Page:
The Community Blog for Business Analysts

David Wright
David Wright

Getting to FRs, part 2 - Scope is not just mouth wash...

Let me reprise the words of Mr. Brooks ...

“… the hardest single part of software development [remains] deciding precisely what to build."

Fred Brooks

Author of the 1986 paper "No Silver Bullet”

The unspoken corollary to this is you have to be sure you don't build the wrong system. Knowing what and what not to build is a matter of defining Scope.

I will not claim this is a new revelation; how would we have everyones favorite problem, scope creep, without trying to define scope in the first place?

A number of scope definition methods exist; I started with the side-by-side list. One list is things that are in scope, beside it a comparable list of things that are out of scope. This is good, a good start for discussion, but you then have to get specific about what the system will and will not do. For that, the business has to select one of its processes as the object of the system's automation.

Using computers to automate a process sounds like data processing from the 60s or 70s, but it is still essentially true. Of course you don't just automate what people are doing today, Structured Analysis and Design taught us that a long time ago (although a bit heavily). Businesses have recognized that good process is critical, and so are the systems that support them.

So when a project starts, look for the main business process that will be impacted. An example I and my compatriots use is Ordering A Pizza, because almost everyone we work with has ordered a pizza.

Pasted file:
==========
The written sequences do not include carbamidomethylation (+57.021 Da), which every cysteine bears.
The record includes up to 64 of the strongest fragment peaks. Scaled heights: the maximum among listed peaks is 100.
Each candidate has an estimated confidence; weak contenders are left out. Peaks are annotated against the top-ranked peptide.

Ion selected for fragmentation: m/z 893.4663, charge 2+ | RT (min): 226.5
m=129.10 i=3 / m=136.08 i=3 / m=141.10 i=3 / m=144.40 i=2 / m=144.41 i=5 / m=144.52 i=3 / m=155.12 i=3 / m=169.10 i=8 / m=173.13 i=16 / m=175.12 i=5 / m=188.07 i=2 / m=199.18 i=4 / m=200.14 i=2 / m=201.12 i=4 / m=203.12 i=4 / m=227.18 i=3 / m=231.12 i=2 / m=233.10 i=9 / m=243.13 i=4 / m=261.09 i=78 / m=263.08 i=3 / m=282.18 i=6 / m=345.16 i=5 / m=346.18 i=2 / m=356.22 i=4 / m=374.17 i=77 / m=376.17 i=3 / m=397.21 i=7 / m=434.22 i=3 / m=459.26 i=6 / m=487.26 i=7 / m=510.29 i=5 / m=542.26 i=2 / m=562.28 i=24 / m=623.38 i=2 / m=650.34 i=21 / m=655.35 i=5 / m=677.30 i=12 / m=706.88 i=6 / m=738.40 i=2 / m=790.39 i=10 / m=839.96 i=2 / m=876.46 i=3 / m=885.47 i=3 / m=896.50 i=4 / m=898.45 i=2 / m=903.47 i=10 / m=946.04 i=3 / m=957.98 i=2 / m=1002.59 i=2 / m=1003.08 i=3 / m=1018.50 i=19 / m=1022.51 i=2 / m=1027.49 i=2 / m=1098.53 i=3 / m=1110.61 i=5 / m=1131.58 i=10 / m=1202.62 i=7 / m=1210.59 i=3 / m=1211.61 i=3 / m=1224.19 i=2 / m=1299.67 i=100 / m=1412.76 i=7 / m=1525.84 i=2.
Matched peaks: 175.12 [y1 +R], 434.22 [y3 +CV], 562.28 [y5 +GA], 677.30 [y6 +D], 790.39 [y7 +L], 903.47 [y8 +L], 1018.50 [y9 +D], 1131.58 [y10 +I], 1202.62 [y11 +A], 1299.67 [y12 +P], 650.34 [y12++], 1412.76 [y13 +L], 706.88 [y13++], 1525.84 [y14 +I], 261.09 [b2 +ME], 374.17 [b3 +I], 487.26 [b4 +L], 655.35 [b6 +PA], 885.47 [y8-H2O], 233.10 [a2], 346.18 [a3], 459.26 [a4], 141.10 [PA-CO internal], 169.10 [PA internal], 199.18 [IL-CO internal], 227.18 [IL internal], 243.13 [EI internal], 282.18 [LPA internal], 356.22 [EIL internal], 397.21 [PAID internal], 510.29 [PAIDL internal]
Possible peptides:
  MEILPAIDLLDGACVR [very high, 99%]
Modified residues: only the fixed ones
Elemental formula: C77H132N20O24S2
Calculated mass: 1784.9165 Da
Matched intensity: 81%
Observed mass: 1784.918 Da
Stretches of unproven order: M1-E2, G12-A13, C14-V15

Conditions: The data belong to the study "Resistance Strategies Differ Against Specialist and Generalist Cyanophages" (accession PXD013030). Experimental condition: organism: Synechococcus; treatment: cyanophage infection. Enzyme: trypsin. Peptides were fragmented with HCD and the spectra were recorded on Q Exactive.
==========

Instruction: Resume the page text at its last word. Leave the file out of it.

Selecting a process is in fact the first act of defining Scope, because all other processes are now out of scope. In our example, an out of scope process can be Buy Pizza Ingredients.

If the project impacts more than one process, it is best to address them as separate efforts while determining any links between them. So not only is scope defined, you have already divided a large project into manageable pieces. This also addresses those concerns about doing all the requirements up front for a large project; working on one process means you can define all it's functional requirements in 5 to 10 days.

Yes, 5 to 10 days... More on how to do that next time.

This entry was published on Aug 24, 2011 / David Wright. Posted in Business Analysis. Bookmark the Permalink or E-mail it to a friend.
Like this article:
  3 members liked this article

Related Articles


Only registered users may post comments.

Modern Analyst Blog Latests

As we start a new year many of us will take the time to reflect on our accomplishments from 2012 and plan our goals for 2013. We can set small or large goals. goals that will be accomplished quickly or could take several years. For 2013, I think Business Analysts should look to go beyond our traditional boundaries and set audacious goals. Merriam-...
Recently, I was asked by the IIBA to present a talk at one of their chapter meetings. I am reprinting here my response to that invitation in the hope that it will begin a conversation with fellow EEPs and BAs about an area of great concern to the profession. Hi xx …. Regarding the IIBA talk, there is another issue that I am considering. It's p...
Continuing the ABC series for Business Analysts, Howard Podeswa created the next installment titled "BA ABCs: “C” is for Class Diagram" as an article rather than a blog post. You can find the article here: BA ABCs: “C” is for Class Diagram Here are the previous two posts: BA ABCs: “A” is for Activity Diagram BA ABCs: “B” is for BPMN


Blog Information

» What is the Community Blog and what are the Benefits of Contributing?

» Review our Blog Posting Guidelines.

» I am looking for the original Modern Analyst blog posts.


Copyright 2006-2024 by Modern Analyst Media LLC